Scared Street Dog Goes From Running In Fear To Snuggling, Gets Loving

Scared Street Dog Goes From Running In Fear To Snuggling, Gets Loving
It only took a few moments in the arms of a gentle human for this pup to go from frightened stray to lovable lap dog. Professor Einstein, as he's now called, was abandoned and in bad shape, roaming the streets of Los Angeles. Then, the renowned canine …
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Semi driver involved in toll road crash reunited with runaway dog
Semi driver involved in toll road crash reunited with runaway dog. Justin Luther and his dog Tia are usually inseparable, but the dog bolted when the semitrailer Luther drives was involved in an accident. Fortunately, a kind stranger and the Humane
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Jul 19, the raw food diet I am using for my huskies………

3 years ago I finally put it together that one of my dogs has an allergy to kibble ingredients. I was feeding the best kibble I could find; Wellness and
Dog Food Blog | Best Dog Food Guide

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Shorty Rossi to Attend A Cause 4 Paws Fundraiser

Pit Boss star Shorty Rossi, who has helped to make great strides in promoting a positive image of dogs who are so often unjustly hounded by people’s prejudice, will attend a day of dogged…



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Brooklyn Flea Serves Up Specialty Ice Creams on National Ice Cream Day

Brooklyn Flea Serves Up Specialty Ice Creams on National Ice Cream Day
It's National Ice Cream Day, and vendors at Brooklyn Flea, which has served as the hub of specialty ice creams throughout the weekend, are offering the "Creme de la Creme." NY1's Tara Lynn Wagner filed the following report. Forget chocolate and vanilla.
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NCVMA: Controlling fleas
Once a flea infestation gets established in your home environment, it is tough to bring under control, because adult fleas produce thousands of offspring. The adult fleas you see on your pet are only 5 percent of the total flea problem. The other 95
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Does Complete and Balanced Pet Food Guarantee Good Health?

When a bag, can, or other container of pet food says complete and balanced, what does that mean?

 It simply means that the mix of ingredients in the pet food has enough of the nutrients needed in the diet to prevent most diseases due to deficiencies of proteins, fats, minerals, and vitamins. Diets are tested to ensure they have the right amount of chemical nutrients and minerals, but the lack of moisture and healthy oils or addition of allergens and too many calories can cause chronic medical problems When pets are fed the recommended amounts, many will become obese. Others may develop ear infections, skin infections, and diarrhea from allergenic ingredients in the food. Pet foods may make your dog get fat, or itch, shake, and develop the runs. There’s no way to guarantee a pet food is good for all pets. That’s the lesson I learned. I share this information with all my clients and try to spread the word through my blogs and books.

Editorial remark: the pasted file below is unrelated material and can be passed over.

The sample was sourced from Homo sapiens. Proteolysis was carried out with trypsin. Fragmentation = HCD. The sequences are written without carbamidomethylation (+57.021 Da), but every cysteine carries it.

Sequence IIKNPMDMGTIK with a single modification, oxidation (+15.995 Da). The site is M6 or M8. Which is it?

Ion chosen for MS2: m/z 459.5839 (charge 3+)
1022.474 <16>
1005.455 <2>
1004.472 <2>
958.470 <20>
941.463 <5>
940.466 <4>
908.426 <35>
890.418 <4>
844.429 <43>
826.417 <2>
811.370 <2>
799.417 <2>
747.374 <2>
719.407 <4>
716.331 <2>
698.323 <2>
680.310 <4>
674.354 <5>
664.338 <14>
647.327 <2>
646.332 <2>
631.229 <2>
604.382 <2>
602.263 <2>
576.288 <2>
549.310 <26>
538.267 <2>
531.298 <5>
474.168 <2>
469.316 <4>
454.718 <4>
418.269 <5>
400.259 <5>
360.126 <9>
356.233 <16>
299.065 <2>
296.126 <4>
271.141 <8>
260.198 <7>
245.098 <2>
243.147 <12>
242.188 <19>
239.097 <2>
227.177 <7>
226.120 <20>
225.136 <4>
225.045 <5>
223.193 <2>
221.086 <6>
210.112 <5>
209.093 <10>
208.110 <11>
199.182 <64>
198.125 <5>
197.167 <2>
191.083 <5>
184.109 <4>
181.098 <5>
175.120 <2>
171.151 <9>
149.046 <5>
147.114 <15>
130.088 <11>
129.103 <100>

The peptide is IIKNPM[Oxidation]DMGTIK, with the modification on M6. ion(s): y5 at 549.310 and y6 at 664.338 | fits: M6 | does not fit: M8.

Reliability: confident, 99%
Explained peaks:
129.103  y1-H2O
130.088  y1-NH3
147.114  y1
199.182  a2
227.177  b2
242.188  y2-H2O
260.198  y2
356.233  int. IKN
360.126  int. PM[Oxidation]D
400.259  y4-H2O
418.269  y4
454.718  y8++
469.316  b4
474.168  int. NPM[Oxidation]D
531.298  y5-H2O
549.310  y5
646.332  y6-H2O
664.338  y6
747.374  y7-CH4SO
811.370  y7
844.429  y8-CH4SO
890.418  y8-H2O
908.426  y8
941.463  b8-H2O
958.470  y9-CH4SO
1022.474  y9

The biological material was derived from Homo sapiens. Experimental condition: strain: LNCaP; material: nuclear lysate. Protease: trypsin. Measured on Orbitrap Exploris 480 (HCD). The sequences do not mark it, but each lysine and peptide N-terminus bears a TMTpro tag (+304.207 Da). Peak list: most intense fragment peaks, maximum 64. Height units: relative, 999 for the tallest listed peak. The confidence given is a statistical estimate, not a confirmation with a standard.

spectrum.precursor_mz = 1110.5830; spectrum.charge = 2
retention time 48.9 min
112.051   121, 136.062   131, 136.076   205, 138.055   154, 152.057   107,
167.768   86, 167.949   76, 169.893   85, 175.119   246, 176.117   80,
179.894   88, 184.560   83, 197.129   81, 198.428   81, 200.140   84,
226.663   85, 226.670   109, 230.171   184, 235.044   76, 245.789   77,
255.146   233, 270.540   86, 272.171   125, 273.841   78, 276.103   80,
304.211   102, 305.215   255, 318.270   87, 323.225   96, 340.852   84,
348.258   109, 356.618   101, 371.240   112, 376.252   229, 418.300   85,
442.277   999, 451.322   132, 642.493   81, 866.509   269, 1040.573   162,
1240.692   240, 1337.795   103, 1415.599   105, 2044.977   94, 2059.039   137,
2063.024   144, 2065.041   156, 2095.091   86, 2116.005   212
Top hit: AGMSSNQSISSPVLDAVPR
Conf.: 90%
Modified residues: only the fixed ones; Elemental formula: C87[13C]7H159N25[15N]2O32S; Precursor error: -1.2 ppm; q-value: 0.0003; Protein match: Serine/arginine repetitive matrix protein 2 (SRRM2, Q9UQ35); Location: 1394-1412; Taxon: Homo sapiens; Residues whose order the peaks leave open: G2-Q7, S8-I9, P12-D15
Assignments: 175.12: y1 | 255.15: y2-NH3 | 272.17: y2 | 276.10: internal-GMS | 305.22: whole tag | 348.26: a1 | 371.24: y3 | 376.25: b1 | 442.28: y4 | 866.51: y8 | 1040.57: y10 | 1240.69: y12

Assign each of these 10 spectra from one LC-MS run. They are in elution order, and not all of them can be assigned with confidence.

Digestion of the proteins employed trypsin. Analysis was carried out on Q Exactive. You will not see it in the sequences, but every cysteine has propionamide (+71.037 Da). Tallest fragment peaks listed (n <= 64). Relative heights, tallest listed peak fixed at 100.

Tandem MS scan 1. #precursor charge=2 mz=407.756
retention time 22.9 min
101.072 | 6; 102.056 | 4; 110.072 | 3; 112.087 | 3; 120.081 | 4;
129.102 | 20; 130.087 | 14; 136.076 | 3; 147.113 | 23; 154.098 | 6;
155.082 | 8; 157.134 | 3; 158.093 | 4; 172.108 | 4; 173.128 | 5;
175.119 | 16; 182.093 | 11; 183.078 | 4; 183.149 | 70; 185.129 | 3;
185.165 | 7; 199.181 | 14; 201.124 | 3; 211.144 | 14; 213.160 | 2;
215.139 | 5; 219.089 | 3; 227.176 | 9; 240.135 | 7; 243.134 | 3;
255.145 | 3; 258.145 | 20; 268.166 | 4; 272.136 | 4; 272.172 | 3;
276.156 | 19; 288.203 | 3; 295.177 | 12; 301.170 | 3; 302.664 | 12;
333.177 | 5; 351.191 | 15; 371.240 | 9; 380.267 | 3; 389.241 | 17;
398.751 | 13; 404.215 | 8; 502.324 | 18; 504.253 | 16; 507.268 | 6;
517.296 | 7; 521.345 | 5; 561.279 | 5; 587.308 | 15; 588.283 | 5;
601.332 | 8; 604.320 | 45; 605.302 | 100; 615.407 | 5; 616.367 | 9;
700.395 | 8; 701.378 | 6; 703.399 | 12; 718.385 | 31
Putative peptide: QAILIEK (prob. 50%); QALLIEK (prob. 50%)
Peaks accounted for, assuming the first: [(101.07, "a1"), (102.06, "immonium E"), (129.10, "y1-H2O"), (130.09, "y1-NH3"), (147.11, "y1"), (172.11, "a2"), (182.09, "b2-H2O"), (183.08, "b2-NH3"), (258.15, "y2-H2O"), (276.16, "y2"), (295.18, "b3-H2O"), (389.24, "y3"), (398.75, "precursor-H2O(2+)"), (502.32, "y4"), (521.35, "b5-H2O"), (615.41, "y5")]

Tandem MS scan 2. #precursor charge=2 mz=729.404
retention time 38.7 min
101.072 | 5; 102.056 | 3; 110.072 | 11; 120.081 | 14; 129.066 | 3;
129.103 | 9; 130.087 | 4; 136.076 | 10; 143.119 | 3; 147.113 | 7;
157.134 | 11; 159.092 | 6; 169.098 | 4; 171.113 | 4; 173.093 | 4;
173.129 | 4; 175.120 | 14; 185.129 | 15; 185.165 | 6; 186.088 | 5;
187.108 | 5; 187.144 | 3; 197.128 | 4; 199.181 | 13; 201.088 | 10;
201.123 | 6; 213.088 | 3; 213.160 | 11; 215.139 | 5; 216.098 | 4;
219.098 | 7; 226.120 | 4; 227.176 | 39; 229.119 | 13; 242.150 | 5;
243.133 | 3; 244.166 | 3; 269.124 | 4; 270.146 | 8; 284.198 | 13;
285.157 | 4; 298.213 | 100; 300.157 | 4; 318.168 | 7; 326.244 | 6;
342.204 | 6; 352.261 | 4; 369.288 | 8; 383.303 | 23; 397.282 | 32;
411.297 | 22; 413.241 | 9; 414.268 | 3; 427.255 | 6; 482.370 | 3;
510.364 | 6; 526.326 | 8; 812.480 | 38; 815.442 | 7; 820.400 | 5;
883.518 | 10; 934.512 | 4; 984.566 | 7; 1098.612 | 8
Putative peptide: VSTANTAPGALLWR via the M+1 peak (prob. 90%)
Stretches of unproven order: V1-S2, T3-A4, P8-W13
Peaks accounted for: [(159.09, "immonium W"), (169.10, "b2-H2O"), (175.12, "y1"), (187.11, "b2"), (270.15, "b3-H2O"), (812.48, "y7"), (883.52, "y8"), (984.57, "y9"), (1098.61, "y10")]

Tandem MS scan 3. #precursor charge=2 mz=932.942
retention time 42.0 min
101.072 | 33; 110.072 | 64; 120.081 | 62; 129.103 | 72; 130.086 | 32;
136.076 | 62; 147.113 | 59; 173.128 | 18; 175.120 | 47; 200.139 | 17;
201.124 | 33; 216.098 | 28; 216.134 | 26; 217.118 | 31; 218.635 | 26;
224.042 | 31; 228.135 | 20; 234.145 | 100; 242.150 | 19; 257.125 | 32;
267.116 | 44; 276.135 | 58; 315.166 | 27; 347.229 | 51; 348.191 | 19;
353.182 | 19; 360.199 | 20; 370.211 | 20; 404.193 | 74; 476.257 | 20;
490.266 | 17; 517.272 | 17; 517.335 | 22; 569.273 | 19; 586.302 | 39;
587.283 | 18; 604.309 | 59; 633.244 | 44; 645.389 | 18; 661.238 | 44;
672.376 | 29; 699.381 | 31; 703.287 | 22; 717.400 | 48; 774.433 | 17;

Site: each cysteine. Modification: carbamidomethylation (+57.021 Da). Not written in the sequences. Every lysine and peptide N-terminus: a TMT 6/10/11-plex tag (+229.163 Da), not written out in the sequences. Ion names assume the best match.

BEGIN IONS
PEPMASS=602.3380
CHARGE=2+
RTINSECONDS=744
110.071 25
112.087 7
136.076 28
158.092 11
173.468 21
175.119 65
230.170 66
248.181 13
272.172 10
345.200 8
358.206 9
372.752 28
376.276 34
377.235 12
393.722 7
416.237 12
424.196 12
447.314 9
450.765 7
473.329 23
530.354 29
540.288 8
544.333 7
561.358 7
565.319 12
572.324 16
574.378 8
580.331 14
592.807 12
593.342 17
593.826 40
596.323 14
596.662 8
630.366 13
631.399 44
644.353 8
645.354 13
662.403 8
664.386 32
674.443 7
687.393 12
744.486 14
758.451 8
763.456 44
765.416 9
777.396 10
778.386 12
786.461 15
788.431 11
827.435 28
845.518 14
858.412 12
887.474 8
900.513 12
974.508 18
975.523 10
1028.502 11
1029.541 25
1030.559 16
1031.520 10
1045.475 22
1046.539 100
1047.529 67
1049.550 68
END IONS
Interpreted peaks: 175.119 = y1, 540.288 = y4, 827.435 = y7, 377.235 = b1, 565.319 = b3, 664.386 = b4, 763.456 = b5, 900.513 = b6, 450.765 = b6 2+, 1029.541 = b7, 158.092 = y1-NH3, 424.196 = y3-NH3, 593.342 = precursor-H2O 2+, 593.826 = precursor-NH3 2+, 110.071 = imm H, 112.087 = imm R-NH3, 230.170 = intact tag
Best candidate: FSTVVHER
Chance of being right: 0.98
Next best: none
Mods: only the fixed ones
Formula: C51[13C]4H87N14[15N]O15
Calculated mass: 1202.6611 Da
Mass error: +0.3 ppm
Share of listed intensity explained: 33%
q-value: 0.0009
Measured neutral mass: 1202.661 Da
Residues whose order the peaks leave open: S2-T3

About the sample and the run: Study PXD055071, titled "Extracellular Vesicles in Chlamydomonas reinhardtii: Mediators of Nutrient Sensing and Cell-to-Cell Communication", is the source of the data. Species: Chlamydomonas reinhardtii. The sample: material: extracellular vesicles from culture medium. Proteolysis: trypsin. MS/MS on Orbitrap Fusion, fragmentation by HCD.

Most dogs and cats seem to thrive on commercial pet food. However, individual dogs and cats may need a different type of diet to stay healthy, prevent disease, or treat medical issues.Some dogs or cats may need more oils for a dry coat, less carbohydrates to lose weight, a different meat or gluten-free diet for allergies (skin, ear, or bowel issues), more moisture (canned, homemade or raw) for the prevention or treatment of urinary crystals or stones, or holistic, homemade, or raw pet food for severe allergies, bowel issues or seizures. Most commercial dry food is geared for the average pet without health issues. These mixes of ingredients may not be healthy for a pet with allergies to wheat, obese pets, or those with urinary problems. Even raw food aficionados forget that not all dogs do well on a raw diet if they are fed a raw diet with beef or chicken, and the pet is allergic to a certain meat. The type of meat, the presence of grain or glutens, the amount of oils, and the percentage of moisture all can affect the health of your pet.

Where do you turn for advice? Can you ask your vet? Most veterinarians are trained to advise a different prescription diet for each medical issue. These diets may work, but may not be readily eaten by some pets. Some of the dry medical diets aren’t really much better for the pet’s health than most commercial foods. One urinary diet may help with crystals, but has wheat in it, that may cause skin problems. Prescription diets may be too expensive for some people and the pet suffers because they are offered no alternatives.